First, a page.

Only a few large series of posterior cerebral artery (PCA) stroke exist, and clinical features and causes have not been studied as extensively as in other vascular territories. The PCA syndrome includes more clinical signs than the well-known visual field deficits. Concomitant findings are frequently sensory, slight motor and neuropsychological deficits. Unilateral headaches are the common presenting symptom making complicated migraine an important differential diagnosis. Combined deep and superficial PCA territory infarcts involving the lateral thalamus are more frequent than commonly assumed and are mostly associated with sensory and reversible slight motor deficits. Occlusion of the precommunal PCA segment with associated paramedian midbrain infarction causes severe motor deficits, oculomotor signs, and decreased consciousness and has a poorer outcome than other PCA territory infarcts. Embolism from a cardiac or undetermined source is the leading mechanism accounting for up to half of the cases, whereas arterial embolism from significant proximal vertebrobasilar disease is less frequent. Local atherothrombotic stenosis or occlusion of the PCA is uncommon. In spite of thorough diagnostic evaluation, the etiology of PCA territory infarction cannot be determined in at least one quarter of patients. Among the rare causes of PCA territory infarction carotid artery disease is important while the significance of migraine remains controversial.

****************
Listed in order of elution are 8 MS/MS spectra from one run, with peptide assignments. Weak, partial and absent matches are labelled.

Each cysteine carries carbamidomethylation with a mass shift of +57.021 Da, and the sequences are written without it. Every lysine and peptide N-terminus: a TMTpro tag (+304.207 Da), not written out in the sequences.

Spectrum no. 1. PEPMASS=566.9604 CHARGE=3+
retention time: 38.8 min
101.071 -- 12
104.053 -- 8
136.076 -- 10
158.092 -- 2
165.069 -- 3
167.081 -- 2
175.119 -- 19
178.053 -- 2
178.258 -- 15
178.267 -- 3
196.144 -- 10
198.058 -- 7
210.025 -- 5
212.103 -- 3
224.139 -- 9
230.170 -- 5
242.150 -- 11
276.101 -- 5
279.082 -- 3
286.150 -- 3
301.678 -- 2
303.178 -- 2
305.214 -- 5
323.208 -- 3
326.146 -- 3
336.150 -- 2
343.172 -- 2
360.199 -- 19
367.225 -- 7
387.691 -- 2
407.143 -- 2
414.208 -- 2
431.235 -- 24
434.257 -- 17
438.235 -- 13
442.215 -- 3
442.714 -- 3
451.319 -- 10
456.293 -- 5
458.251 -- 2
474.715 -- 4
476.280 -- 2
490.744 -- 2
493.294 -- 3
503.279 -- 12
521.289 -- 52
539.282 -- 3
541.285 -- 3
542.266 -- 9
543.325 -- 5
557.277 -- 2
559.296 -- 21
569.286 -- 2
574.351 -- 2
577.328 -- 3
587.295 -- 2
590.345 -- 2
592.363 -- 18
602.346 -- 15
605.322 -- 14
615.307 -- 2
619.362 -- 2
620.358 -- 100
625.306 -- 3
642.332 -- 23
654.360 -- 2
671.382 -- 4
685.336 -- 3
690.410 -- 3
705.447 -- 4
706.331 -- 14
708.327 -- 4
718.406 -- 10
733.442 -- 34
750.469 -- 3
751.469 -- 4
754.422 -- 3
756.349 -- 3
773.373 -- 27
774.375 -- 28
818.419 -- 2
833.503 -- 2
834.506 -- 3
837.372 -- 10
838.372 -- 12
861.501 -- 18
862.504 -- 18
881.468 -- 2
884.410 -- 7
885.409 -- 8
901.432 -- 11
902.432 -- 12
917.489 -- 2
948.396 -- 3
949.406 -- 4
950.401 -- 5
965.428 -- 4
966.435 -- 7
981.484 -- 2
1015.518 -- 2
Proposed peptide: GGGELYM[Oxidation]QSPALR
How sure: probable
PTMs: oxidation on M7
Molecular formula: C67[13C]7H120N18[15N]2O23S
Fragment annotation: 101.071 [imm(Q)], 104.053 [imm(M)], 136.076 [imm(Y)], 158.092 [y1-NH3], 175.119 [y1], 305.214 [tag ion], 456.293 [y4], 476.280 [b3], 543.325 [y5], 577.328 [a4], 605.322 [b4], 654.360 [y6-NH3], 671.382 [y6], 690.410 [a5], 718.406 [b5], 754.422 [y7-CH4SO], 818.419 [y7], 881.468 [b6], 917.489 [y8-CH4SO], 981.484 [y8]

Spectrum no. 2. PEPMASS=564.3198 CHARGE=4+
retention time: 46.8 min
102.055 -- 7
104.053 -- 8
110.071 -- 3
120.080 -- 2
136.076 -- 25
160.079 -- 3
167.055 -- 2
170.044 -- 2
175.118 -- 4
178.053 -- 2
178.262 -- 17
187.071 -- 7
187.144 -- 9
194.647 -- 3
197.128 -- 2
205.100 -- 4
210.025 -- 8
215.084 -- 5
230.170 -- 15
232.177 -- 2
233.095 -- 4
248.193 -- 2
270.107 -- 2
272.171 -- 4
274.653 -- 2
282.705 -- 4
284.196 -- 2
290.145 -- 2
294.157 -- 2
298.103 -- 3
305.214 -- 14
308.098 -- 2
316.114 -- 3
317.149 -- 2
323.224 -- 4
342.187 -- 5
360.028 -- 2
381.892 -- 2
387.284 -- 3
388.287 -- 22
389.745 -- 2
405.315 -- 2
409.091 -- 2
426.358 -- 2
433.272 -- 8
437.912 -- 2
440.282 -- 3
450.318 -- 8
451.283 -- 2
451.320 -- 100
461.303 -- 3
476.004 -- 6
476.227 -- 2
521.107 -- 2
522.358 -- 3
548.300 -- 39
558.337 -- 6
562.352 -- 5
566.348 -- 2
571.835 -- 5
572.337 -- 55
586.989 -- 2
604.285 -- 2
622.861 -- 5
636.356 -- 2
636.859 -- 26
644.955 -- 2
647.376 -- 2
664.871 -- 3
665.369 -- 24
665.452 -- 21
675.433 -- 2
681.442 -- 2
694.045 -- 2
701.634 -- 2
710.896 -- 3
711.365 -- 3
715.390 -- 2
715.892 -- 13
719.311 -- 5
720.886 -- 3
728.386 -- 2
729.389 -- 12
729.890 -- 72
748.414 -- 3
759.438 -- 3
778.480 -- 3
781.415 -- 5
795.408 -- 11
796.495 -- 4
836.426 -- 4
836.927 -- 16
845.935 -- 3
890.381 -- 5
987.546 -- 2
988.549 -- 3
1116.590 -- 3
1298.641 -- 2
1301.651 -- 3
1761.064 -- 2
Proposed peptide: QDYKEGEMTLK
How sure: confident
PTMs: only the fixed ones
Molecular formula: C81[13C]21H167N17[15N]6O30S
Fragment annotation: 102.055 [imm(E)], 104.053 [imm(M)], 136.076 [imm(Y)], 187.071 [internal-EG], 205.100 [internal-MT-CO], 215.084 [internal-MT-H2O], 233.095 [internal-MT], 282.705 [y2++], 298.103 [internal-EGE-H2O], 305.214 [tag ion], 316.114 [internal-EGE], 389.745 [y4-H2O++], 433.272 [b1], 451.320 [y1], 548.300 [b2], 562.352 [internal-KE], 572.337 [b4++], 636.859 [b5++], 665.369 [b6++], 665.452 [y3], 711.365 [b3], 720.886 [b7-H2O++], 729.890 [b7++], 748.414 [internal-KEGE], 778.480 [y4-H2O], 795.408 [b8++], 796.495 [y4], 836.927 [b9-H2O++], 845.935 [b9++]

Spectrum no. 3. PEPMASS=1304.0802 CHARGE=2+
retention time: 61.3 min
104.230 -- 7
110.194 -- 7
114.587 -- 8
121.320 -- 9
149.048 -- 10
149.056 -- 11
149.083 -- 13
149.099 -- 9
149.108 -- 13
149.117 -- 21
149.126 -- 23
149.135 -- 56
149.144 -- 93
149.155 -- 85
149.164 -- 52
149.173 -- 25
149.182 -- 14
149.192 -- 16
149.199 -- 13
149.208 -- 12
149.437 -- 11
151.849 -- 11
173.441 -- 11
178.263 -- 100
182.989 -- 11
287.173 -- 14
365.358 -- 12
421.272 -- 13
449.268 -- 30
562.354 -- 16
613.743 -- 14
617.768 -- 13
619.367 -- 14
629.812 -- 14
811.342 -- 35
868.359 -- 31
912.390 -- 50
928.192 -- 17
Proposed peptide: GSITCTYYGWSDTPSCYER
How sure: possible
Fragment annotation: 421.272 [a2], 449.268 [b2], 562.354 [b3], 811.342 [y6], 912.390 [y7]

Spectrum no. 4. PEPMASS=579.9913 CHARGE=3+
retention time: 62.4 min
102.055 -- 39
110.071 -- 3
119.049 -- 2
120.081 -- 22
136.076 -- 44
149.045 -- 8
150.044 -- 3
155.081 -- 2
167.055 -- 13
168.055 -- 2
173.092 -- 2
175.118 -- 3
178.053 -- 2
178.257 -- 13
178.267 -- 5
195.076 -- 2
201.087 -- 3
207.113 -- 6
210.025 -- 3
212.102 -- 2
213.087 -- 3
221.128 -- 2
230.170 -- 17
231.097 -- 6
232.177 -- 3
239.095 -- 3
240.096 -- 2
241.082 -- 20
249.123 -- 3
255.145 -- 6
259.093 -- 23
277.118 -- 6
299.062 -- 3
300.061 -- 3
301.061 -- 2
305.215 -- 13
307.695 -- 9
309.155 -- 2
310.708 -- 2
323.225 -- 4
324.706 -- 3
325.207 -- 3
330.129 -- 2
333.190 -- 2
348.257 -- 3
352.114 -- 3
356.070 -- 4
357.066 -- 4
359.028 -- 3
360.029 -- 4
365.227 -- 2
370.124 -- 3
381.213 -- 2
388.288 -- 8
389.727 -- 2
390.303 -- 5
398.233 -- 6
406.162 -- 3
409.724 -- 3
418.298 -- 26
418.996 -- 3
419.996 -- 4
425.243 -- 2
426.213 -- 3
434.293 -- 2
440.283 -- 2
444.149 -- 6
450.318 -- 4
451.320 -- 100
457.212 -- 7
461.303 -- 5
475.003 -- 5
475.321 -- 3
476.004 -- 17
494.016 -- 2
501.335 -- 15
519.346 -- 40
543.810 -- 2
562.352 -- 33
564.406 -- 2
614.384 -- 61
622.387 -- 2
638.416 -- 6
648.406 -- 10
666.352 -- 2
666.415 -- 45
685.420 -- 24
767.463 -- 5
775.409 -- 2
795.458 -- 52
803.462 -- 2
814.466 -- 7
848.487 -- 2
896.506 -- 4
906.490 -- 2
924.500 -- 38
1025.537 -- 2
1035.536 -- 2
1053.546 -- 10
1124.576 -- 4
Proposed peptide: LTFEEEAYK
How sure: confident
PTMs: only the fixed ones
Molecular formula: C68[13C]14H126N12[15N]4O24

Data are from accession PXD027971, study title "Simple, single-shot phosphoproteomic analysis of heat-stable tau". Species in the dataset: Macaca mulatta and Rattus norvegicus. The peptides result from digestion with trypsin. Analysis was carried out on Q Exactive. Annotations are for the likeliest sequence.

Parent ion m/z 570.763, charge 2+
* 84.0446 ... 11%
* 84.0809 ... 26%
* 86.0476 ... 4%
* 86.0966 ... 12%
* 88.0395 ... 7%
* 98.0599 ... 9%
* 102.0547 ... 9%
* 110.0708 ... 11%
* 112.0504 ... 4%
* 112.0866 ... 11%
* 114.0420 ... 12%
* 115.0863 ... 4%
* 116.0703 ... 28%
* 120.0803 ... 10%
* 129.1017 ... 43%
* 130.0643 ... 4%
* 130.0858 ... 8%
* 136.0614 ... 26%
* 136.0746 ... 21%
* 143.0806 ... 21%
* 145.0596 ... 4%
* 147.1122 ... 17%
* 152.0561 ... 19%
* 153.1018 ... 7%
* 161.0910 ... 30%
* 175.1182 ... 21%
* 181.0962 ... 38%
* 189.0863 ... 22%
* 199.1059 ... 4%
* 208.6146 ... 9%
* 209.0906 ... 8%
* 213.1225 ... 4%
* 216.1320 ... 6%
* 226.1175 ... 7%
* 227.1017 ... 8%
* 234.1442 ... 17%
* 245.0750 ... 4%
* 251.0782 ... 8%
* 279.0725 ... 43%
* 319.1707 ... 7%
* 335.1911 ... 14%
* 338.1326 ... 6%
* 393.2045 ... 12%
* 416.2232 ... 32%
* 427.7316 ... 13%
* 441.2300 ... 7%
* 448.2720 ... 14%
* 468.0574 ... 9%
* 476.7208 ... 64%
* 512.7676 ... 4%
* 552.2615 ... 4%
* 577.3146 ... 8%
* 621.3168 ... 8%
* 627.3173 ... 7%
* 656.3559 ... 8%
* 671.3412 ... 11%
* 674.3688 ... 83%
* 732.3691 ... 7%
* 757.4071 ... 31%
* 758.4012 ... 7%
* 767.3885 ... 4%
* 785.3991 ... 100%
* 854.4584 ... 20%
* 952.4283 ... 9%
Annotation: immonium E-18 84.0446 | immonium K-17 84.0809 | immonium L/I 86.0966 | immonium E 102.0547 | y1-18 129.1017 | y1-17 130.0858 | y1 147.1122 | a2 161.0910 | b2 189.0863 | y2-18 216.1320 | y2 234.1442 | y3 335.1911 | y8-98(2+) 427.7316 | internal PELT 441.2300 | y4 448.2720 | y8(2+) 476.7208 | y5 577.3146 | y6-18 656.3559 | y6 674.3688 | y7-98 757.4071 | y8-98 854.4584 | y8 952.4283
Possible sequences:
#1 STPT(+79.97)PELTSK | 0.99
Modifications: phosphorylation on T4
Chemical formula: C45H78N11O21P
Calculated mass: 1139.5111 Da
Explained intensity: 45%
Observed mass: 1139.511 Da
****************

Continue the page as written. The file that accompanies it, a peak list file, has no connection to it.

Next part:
Copyright 2000 S. Karger AG, Basel.